Trade tensions between South Africa and the United States are rising, with US lawmakers and the White House making it clear that the country’s proximity and friendliness with Russia is putting its participation in AGOA at risk.
US lawmakers this week sent a letter calling on the White House to ensure that South Africa suffers the consequences of its military ties to Russia, which violates the US’ sanctions against the Ukraine invader.
While much of the tension has been attributed to the allegations that South Africa supplied arms to Russia during a stop of the ‘Lady R’ in Simonstown last year – allegations which, so far, remain untested with no evidence supporting them – it’s South Africa’s broader ties to Russia that have also been pulled into question.
This includes the country allowing sanctioned Russian vessels to land at its ports and airbases and participating in military training exercises with the nation on the anniversary of its invasion of Ukraine. By all measures, the country has been deepening its ties to Russia while much of the world is isolating it for its warmongering.
The impact of these ties to Russia has now moved from ‘maybe influencing trade agreements’ to officially putting their future into question.
Of particular concern is the African Growth and Opportunity Act (AGOA) – which sees South Africa benefit to the tune of billions of rands of trade with the US.
Nedbank economists peg the value of AGOA trade at around R50 billion per year.
The US formally said this week that there are “serious concerns with current plans to host this year’s AGOA Forum in South Africa” and that “actions by South Africa call into question its eligibility for trade benefits under AGOA”.
According to Investec chief economist Annabel bishop, this is the strongest public communication the US has given on South Africa’s allegiances to Russia, with AGOA’s “statutory requirement that beneficiary countries not engage in activities that undermine United States national security or foreign policy interests”.
The AGOA eligibility review process for 2024 is underway, and decisions have not yet been made, but the US has now openly questioned South Africa’s eligibility for the programme.
Playing with fire
Bishop said that the South African is “playing with fire”, having deepened its relationship with Russia over the last year to the detriment of its relationship with the US.
“South Africa needs to cease absolutely all and any military ties, relationships, and activities with Russia if it does not want to lose the AGOA trade benefits and face sanctions from Western countries that will decimate its economy, socioeconomic and major sources of government funding,” she said.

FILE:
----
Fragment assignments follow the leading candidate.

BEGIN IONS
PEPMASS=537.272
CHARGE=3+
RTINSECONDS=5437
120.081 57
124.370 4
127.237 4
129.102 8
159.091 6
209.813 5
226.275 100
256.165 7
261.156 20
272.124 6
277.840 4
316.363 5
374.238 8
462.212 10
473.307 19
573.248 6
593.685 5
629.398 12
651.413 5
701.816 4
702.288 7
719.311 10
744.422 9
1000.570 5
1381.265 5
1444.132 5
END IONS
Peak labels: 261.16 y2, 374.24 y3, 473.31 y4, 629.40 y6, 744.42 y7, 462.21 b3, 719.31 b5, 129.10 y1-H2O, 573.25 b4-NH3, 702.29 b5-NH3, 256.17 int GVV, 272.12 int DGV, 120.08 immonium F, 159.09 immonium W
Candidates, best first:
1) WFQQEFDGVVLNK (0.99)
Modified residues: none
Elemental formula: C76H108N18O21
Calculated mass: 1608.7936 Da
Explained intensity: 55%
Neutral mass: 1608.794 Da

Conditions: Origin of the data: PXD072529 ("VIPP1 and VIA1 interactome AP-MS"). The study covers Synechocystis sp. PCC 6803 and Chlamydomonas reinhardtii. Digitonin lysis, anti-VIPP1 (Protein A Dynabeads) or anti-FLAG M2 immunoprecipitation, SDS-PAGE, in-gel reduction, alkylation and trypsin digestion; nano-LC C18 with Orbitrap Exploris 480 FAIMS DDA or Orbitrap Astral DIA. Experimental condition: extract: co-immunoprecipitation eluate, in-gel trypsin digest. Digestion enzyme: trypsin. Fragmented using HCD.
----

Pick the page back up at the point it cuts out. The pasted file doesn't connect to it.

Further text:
“South Africa is, worst case, risking becoming a bankrupt state for its relationship with Russia, which adds virtually nothing to the economy, state revenues, economic growth, job creation or socioeconomic stability and investor sentiment.”
She noted that the rand has depreciated on the news of the AGOA threat, halting its rapid gains recently
– which means South Africa will lose out on a potential fuel cut if the state’s allegiances with Russia had not negatively caught up with it, as per the US brief.
She said there remains poor understanding in South Africa of the “absolutely dire consequences” that pursuing a relationship with Russia will have on the country in the current geopolitical climate.
To illustrate the sheer impact this will have, the economist noted that South Africa imports and exports virtually nothing from Russia, at 0.2% and 0.1% – while risks losing up to 40% of its trade if sanctions are imposed against it by the West.
Nedbank economists pegged the total value of trade with the West in excess of R440 billion.
This would drive the economy into a deep, severe recession, extreme rand weakness and collapse in government finances, most likely bankrupting the state.
“South Africa will likely face its worst economic crisis if it undergoes full sanctions from the West,” she said.
Responding to the furore over the AGOA threat, the South African government said it has received no official communications from the US that indicate the agreements are under threat.
The state, under President Cyril Ramaphosa, has also moved to try and assure Western nations that South Africa remains neutral and that its foreign policy is not pro-Russia.